On the CBC jazz show, I have actually heard a jazz song composed of water dripping into a single metal bucket located in an empty concrete room, sprinkled occasionally with ambient instrument sounds, like a bow scraping a broken drum cymbal. I kept waiting for the music to start, but the host of the programme came back on the mic to rave about whom made that little gem of a hit. It was like the audio equivalent to those super annoying "post-modern" paintings, circles and squares. Or the ones where the guy literally throws a bucket of paint at the canvas and then calls it a day. These have sold for millions of dollars and nobody can explain why. The explanation for how it makes the owner feel as he tries to redeem himself in front of his judgemental friends while they drink scotch and smoke cigars, can only be as good as a large, mishapen, steaming hot pile of exсrement set on fire at your door. As in, hilarious. What does "post-modern" even mean? The juxtaposition of the two words is enough to make me rant my face red. What is next, "post-time"?
"... It's like so modern it doesn't even have time yet..."
"Yah dude, the light coming off of the canvas is so new that you can't even see it yet, and by the time you do, it's already millions of years old... Like the stars, man..."
Ugh... Shoot me now.
Throw on some Herbie Hancock, some Bill Evans, some John Coltrane, some Miles Davis, some Lenny Breau; and now compared to that leaky-basement track, it is a totally new game. You can actually kick out the jams. For me, the best jazz is pretty light on the wanking. I like a group effort, I like melody. Sure I like chaos, but I don't need to hear all the inversions to the arpeggios you know in that key, all at once, without taking even a nanosecond to breathe. Chill out, bro. There's nothing catchy about a series of warm-up exercises. If I had wanted those, I would have googled them. The tired cliche of what you are not playing, is supposed to also apply to those times where there are no notes to be played, as well as those obligatory notes you choose not to play... That person though, the who can sit patiently at the back of the stage waiting for their moment to shine briefly, and the one who holds down the fort with nuts and bolts stuff; that is a great musician. They quietly control your note selection as you go navigate the fingerboard, and their goal is only to bring the group up to the best it can muster for those brief moments in time. Some of the best jazz-guitarists in the world, IMHO, when dropped into a group, barely play at all. I like my jazz-guitar like a black-metal connoisseur likes his bass in the final mix: unnoticeable.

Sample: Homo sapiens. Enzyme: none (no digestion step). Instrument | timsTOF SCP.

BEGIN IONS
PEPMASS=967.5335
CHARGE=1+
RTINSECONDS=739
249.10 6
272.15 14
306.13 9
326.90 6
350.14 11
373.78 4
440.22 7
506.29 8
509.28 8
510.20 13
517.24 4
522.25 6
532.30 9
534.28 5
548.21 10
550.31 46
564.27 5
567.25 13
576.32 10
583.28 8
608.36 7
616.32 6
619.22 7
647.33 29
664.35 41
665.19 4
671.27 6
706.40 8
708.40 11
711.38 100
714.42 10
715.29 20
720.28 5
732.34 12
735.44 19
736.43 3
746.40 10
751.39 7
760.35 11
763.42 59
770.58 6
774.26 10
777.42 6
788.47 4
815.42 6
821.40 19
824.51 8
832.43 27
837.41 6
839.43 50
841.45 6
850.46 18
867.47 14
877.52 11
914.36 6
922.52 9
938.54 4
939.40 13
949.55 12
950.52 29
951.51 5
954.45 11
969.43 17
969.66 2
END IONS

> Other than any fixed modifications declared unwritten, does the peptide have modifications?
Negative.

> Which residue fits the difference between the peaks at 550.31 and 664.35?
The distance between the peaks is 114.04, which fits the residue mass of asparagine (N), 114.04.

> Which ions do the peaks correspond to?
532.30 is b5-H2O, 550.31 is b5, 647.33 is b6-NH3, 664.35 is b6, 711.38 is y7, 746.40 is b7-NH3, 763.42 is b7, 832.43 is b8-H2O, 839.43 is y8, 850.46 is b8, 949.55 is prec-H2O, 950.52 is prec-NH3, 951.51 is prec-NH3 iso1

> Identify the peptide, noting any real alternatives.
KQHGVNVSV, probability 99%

That being emphatically declared, the guitar-organ-drums combo does make a pretty deadly jazz-trio. Those guys can tread water like nobody's business; no one goes anywhere except for on stage. The chord progressions can simultaneously provide melodic movement, at the same time as declaring tonal neutrality; running on a treadmill. There is definitely forward momentum, but it gets trapped by a red light for a while. Once in a blue moon however, a single jogger breaks free from the pact, but only to have the rest catch up embarrassingly at the next light.